Eating disorder recovery
Eating disorder recovery may seem like a daunting and never-ending process, particularly because food is such a fundamental part of everyday life. Recovery from an eating disorder can take many different forms and may look completely different depending on the individual, their life-stage, family and various other interconnecting factors. Recovery from an eating disorder is always possible, regardless of how long a person has suffered. However studies show that the earlier treatment is accessed, the quicker recovery is achieved. When beginning the process of eating disorder recovery, it's important to remember that often the progression is not linear and sometimes you may fall in and out of harmful behaviours/thoughts. It's also possible to improve more rapidly in some areas i.e eating frequent meals but take longer in others i.e improving self-esteem or body image. The main focus should always remain on maintaining faith and working closely with your treatment team to prioritise behaviours that put you on the path to eating disorder recovery.
what are the benefits to eating disorder recovery?
No longer living with feelings of fear, anxiety, self-loathing, isolation...etc
No longer being dictated by the thoughts/voice of the eating disorder
Feeling more confident, safe and secure in your own mind
Having the energy to focus on other things you care about, or used to care about
No longer feeling controlled by food, the availability of food or calories in food
Rebuilding your personality, values & sense of self
Stable vital signs like heart rate, blood pressure and cholesterol levels
Reduced propensity to suffer from Osteoporosis
Energy to invest in activities you want to do
Reduced fatigue, bloating and dizziness
Better sleep quality
Better gastrointestinal health
Stable body weight
Better hair, skin and nails
Energy to exercise and recover adequately
Feeling physical comfortable
Reconnecting with friends and family
Engaging in hobbies and extra curricular activities you stopped doing
Participating in social gatherings
Attending public events
Having the confidence to go shopping with friends or family
Forming new relationships (personal and professional)
Feeling secure and adequate around others
Feeling worthy and deserving of others attention and affection
Feeling calm in intimate relationships
understanding the stages of eating disorder recovery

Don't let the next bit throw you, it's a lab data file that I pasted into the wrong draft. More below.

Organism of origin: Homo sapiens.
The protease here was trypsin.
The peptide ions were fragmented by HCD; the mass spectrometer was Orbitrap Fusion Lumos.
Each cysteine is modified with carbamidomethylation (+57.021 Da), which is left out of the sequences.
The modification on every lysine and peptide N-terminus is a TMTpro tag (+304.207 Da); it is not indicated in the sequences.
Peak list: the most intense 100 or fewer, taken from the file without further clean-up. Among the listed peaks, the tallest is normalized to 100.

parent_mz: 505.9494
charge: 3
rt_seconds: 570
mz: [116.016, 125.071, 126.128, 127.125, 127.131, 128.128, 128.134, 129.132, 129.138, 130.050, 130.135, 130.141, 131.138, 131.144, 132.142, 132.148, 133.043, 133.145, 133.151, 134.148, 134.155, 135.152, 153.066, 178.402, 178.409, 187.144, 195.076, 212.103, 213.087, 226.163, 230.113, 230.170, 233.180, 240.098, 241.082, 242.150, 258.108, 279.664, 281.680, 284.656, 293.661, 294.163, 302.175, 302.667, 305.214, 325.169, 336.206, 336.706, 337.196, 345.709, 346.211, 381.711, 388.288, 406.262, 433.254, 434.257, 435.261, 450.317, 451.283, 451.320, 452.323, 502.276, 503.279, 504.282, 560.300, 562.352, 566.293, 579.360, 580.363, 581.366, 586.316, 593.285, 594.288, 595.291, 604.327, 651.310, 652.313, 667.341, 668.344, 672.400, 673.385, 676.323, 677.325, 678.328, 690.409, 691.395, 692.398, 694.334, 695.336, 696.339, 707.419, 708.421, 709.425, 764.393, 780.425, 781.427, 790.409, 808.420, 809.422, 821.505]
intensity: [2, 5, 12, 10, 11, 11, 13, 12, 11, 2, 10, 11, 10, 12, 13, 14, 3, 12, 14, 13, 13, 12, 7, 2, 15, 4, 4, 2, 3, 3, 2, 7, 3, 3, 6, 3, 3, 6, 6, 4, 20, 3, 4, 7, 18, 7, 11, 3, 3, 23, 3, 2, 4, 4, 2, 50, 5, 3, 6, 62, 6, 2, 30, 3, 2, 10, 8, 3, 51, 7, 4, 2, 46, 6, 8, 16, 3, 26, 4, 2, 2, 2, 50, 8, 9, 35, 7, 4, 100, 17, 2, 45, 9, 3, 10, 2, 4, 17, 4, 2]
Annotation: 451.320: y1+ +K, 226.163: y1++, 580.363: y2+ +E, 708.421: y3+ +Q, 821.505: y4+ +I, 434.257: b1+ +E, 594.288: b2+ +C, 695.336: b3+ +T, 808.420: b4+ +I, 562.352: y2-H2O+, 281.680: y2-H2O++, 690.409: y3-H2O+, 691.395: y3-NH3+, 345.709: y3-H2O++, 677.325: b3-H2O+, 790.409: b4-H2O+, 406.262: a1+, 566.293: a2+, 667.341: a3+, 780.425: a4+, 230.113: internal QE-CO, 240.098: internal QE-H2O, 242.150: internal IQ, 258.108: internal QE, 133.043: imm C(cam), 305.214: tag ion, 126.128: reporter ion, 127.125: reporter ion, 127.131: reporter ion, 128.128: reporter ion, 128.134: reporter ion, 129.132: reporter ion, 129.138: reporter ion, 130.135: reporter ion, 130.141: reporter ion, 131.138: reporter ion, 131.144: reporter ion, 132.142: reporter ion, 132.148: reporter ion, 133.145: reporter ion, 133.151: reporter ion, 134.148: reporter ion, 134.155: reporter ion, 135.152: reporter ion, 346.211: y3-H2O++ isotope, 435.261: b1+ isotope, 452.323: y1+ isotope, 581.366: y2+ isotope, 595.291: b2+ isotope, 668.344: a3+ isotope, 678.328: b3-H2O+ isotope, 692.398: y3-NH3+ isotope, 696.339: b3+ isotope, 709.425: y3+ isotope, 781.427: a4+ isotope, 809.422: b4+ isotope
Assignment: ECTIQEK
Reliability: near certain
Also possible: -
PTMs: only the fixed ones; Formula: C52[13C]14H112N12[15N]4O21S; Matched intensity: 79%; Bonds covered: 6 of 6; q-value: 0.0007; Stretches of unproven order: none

Eating Disorder recovery usually involves improving or eliminating various behaviours through the support and guidance of a treatment team who help manage your psychological, physical and social wellbeing. Some individuals may also choose to follow self-help programs or join therapy groups, as well as work on interpersonal relationships that potentially influence their eating behaviours. To understand the stages of eating disorder recovery, it's helpful to explore The Stages of Change model defined by Prochaska and DiClemente. Individuals recovering from an eating disorder may go through this cycle multiple times, and at different phases of recovery, as well as for each symptom of their eating disorder. This is explained in more details below:
"I don't have a problem"
The Pre-Contemplation Stage is evident when a person does not believe they have a problem. Friends and loved ones tend to pick up on symptoms such as restrictive eating, the binge/purge cycle, or a preoccupation with weight, shape, and appearance, despite the sufferer not admitting it. The individual may refuse to discuss the topic and deny they need help. At this stage, we recommend seeking the advice of a GP or The Wellness Workshop, who can provide you with tips on how to navigate the situation effectively and not cause further detriment to the sufferer's health. You can also find out more about signs and symptoms by clicking here.
"I have a problem and need help"
The Contemplation Stage occurs when an individual is willing to admit that they have a problem and are open to receiving help. The fear of change may be very strong, and it's during this phase that a professional like a Psychologist, Therapist or Wellness Coach can assist the individual in discovering why they developed the eating disorder and what purpose it has served in their life. A visit to your local GP is recommended at this point to gain a diagnosis, develop a treatment plan and move forward towards the next step of receiving treatment. The Wellness Workshop can provide you with a list of recommended Practitioners and delivery therapy services both in-house and online for you.
"What treatment is right for me?"
An individual transitions into the Preparation Stage when they are ready to change, but uncertain on how to go about it. The Wellness Workshop's Wellness Coach can assist you in developing specific coping mechanisms that assist you in effectively dealing with negative eating disorder thoughts and emotions, while our Dietitian can provide nutritional therapy to begin the process of normalising food and eating behaviours. It's also recommended the sufferer identify potential barriers to change and implement their treatment plan as created by their GP. Sitting down with family members and close friends to explain the next steps forward and how they can support your recovery is suggested.
"I'm taking the steps I need to"